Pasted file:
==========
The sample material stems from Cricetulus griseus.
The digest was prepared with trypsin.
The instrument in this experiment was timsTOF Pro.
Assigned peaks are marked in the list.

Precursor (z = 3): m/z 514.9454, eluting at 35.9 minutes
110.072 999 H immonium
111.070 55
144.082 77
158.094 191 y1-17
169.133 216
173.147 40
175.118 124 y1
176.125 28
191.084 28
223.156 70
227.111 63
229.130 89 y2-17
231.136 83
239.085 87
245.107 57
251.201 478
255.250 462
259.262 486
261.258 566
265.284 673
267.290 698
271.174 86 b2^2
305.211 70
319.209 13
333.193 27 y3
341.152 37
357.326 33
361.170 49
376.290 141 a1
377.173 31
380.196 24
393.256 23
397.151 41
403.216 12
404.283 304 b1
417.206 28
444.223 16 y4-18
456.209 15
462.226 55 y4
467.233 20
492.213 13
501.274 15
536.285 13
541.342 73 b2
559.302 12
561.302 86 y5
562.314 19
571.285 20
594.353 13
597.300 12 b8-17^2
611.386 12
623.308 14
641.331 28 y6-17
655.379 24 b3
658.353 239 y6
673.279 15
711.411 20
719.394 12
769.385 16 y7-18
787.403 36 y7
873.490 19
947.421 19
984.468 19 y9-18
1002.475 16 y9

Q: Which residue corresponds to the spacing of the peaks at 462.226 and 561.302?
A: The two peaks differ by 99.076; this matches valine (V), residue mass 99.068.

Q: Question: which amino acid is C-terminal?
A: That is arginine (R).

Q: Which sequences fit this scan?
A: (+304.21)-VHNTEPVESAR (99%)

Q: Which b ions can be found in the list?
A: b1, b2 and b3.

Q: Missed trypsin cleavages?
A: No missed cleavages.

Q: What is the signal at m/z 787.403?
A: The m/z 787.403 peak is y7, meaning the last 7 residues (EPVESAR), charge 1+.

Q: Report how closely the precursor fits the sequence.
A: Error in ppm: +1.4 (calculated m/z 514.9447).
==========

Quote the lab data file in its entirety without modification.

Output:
The sample material stems from Cricetulus griseus.
The digest was prepared with trypsin.
The instrument in this experiment was timsTOF Pro.
Assigned peaks are marked in the list.

Precursor (z = 3): m/z 514.9454, eluting at 35.9 minutes
110.072 999 H immonium
111.070 55
144.082 77
158.094 191 y1-17
169.133 216
173.147 40
175.118 124 y1
176.125 28
191.084 28
223.156 70
227.111 63
229.130 89 y2-17
231.136 83
239.085 87
245.107 57
251.201 478
255.250 462
259.262 486
261.258 566
265.284 673
267.290 698
271.174 86 b2^2
305.211 70
319.209 13
333.193 27 y3
341.152 37
357.326 33
361.170 49
376.290 141 a1
377.173 31
380.196 24
393.256 23
397.151 41
403.216 12
404.283 304 b1
417.206 28
444.223 16 y4-18
456.209 15
462.226 55 y4
467.233 20
492.213 13
501.274 15
536.285 13
541.342 73 b2
559.302 12
561.302 86 y5
562.314 19
571.285 20
594.353 13
597.300 12 b8-17^2
611.386 12
623.308 14
641.331 28 y6-17
655.379 24 b3
658.353 239 y6
673.279 15
711.411 20
719.394 12
769.385 16 y7-18
787.403 36 y7
873.490 19
947.421 19
984.468 19 y9-18
1002.475 16 y9

Q: Which residue corresponds to the spacing of the peaks at 462.226 and 561.302?
A: The two peaks differ by 99.076; this matches valine (V), residue mass 99.068.

Q: Question: which amino acid is C-terminal?
A: That is arginine (R).

Q: Which sequences fit this scan?
A: (+304.21)-VHNTEPVESAR (99%)

Q: Which b ions can be found in the list?
A: b1, b2 and b3.

Q: Missed trypsin cleavages?
A: No missed cleavages.

Q: What is the signal at m/z 787.403?
A: The m/z 787.403 peak is y7, meaning the last 7 residues (EPVESAR), charge 1+.

Q: Report how closely the precursor fits the sequence.
A: Error in ppm: +1.4 (calculated m/z 514.9447).